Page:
Dearborn’s newly appointed mayor, Josh Linville, joked before Monday night’s board of aldermen meeting that all he had to do to start the fireworks was say “I call this meeting to order.”
Those who have followed the saga in the northern Platte County burg of Dearborn have witnessed a string of tumultuous board meetings in recent months, which included the resignation of the city’s mayor and an alderman. Continued dissent and the conspicuous tension that lingered in the air showed that this embattled board was not quite ready to hold hands and sing Kumbayah just yet.
Tempers, however, were more subdued in the latest installment of Monday Night Dearborn. No verbal assaults, four letter words, or allegations of death threats filled the air at Monday’s regular monthly meeting.
Mayor Linville, who was appointed in August, frequently sought advice on procedural matters but was not shy from exerting his new authority to ensure order.
The evening’s most heated moment actually belonged to the mayor when officials once again debated the city’s response to dilapidated properties that violate city ordinances. Alderman Bill Edwards and citizens expressed frustration over what they viewed as the city’s lackadaisical response to the longtime complaints. Alderman Brian Justus seemed to share their concerns of extending more time to noncompliant property owners.
When citizens and board members began to talk over one another, Linville pounded his gavel and insisted that everyone “[l]et me speak.” He added that “I have personally seen to it that every complaint that comes into this city is taken care of.”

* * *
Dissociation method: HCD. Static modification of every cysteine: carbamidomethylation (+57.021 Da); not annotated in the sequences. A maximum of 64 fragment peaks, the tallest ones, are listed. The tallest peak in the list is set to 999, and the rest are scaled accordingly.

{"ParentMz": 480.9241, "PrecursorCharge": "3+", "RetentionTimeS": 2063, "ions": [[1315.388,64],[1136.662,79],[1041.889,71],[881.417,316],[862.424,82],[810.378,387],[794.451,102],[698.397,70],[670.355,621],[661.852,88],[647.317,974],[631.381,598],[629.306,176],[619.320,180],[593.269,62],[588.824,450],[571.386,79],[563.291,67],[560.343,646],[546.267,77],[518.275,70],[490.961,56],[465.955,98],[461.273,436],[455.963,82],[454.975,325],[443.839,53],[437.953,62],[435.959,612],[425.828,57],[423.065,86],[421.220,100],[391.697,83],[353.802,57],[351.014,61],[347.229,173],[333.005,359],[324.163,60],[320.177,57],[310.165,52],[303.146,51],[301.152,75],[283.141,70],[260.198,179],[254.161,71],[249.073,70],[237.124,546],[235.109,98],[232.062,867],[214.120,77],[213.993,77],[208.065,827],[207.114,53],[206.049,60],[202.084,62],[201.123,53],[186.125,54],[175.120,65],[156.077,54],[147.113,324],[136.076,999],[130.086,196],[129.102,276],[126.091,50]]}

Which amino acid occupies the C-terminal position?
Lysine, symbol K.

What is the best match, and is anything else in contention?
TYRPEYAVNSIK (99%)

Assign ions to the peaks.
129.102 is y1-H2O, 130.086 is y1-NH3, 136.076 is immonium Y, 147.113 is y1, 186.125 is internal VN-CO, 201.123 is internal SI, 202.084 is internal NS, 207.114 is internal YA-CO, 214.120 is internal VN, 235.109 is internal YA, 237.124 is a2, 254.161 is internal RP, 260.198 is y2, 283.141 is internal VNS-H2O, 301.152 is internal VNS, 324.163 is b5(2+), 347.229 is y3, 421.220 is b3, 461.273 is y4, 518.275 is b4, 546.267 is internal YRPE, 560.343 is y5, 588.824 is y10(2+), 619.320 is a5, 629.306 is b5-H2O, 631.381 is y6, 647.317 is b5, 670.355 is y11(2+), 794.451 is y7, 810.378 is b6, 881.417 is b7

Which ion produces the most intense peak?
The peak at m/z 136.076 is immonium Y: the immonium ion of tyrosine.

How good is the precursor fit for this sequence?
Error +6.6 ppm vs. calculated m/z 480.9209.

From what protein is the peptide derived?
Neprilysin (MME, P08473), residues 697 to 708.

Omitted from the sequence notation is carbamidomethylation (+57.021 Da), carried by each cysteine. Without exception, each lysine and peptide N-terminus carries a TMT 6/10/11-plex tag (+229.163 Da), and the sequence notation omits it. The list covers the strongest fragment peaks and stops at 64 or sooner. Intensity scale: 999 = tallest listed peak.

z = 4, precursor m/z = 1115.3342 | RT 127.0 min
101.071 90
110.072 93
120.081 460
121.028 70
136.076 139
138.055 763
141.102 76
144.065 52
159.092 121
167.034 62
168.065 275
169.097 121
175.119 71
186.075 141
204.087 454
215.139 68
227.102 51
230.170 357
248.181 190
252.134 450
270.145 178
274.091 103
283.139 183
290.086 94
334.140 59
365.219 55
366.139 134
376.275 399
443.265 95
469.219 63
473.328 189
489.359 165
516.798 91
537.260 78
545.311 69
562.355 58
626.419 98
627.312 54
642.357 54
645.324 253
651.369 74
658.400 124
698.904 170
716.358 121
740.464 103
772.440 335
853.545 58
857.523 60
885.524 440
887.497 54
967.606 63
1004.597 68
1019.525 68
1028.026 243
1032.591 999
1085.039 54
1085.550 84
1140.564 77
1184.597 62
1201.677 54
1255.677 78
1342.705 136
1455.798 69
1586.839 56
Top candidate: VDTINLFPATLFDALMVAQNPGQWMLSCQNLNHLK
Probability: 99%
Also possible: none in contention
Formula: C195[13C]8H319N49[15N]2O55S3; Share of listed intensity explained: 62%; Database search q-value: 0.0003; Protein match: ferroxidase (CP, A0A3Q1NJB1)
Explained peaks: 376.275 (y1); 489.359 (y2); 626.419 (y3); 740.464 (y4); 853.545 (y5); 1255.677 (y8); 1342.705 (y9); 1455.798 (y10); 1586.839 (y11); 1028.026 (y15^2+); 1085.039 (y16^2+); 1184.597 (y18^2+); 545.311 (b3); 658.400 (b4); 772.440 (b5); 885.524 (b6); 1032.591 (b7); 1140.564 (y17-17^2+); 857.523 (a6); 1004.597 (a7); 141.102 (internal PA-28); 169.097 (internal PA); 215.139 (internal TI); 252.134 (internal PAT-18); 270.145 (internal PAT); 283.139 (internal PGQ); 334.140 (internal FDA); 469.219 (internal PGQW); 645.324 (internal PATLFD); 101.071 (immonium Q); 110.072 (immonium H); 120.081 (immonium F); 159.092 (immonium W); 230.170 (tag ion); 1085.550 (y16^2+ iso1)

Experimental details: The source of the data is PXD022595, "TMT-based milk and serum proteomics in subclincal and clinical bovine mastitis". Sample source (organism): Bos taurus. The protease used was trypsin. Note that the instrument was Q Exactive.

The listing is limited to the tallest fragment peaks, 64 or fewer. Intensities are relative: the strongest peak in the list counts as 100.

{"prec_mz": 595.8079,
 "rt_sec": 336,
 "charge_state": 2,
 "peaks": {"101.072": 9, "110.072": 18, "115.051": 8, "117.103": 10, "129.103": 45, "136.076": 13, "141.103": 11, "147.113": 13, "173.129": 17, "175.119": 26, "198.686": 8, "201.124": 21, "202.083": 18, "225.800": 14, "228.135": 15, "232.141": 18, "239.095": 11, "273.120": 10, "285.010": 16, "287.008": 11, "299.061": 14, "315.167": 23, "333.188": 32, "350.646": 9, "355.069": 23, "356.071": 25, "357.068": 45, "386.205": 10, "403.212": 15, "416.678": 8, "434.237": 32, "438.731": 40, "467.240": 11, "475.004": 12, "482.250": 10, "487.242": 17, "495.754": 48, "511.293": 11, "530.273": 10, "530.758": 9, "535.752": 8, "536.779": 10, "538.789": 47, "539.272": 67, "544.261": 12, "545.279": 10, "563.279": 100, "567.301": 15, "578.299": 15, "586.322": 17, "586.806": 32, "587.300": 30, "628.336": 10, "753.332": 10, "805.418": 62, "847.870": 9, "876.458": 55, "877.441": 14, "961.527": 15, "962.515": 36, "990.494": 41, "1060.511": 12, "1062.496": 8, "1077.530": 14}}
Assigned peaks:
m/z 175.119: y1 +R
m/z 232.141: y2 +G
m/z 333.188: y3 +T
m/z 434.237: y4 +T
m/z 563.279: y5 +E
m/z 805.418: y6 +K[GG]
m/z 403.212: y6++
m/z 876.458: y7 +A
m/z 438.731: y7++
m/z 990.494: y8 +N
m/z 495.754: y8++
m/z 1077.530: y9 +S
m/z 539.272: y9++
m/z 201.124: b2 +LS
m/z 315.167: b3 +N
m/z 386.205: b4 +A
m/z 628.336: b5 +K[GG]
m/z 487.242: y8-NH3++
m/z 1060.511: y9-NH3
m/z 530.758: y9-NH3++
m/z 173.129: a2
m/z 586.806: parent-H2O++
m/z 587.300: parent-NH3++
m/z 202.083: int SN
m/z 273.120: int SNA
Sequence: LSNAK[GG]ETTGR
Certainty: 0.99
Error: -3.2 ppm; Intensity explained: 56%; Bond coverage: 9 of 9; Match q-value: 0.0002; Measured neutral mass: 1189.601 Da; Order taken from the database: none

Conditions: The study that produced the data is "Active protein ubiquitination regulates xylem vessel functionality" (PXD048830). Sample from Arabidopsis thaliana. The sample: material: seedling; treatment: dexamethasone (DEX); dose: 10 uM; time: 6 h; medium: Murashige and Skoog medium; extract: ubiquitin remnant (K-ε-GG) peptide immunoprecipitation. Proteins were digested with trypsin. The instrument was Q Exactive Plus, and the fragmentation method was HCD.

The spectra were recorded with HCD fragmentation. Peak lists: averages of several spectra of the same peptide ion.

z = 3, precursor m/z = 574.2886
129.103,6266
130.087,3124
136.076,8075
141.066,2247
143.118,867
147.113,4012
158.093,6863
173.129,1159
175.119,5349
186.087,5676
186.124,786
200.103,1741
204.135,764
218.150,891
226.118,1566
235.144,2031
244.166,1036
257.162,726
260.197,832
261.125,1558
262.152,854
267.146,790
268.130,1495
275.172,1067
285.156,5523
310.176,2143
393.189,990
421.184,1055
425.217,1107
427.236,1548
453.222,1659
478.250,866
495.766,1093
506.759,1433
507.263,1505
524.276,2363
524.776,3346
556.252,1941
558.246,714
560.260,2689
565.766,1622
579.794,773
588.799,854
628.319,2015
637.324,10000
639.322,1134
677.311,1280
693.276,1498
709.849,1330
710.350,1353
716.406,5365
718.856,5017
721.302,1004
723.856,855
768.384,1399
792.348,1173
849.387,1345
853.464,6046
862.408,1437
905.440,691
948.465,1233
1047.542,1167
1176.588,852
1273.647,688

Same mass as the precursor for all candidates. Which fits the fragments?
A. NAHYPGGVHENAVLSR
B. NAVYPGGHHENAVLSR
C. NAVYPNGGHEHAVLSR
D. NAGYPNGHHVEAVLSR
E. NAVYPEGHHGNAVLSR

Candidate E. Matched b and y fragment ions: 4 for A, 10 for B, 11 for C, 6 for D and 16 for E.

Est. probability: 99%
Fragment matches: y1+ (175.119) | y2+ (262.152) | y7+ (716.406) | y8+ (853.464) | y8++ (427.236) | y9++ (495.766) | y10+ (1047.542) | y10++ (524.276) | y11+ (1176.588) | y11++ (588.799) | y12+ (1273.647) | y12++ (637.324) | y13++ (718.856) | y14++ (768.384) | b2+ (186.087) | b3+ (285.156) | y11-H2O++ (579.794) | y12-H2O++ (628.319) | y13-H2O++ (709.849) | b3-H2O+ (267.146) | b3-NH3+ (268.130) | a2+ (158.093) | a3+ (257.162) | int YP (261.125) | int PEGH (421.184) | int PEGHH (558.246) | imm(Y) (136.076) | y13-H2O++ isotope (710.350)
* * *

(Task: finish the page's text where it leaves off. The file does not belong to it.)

Prior to the meeting, the city had reached agreements with various property owners to bring their properties into compliance with city ordinances according to a set timetable. It was announced that property owners who failed to respond to the city’s demands would be issued a summons.
The council awarded a contract to Clyde Hill for $8,790 to install a drainage system at Dearborn’s new baseball diamond over the objections of Edwards.
Edwards questioned the efficacy of approving this foundational component of a $400,000 project without relying on an engineering report or blueprint. While the field’s construction is being financed through a county grant, he cautioned that the city will be responsible for the property’s maintenance. He argued that if the project was not completed properly it could result in unforeseen costs to the city. Justus also questioned the feasibility of the project without the benefit of an engineering report.
The board approved the measure at Linville’s insistence that the project was being completed by professionals who routinely perform the work in the daily course of their regular business. He noted that Platte County was actively engaged in the project and had monitored the city’s progress. He asserted that the county government would have notified the city if its procedures failed to comply with the county’s grant requirements.
Others suggested that the reports were not necessary and would only add undue costs to the project. If the board had not acted before Sept. 15, the price for materials would have increased according to the bid proposal.
After reviewing bids from various area realtors, the board unanimously selected Your Home Realty as the listing company to sell two adjacent parcels of park land that are owned by the city.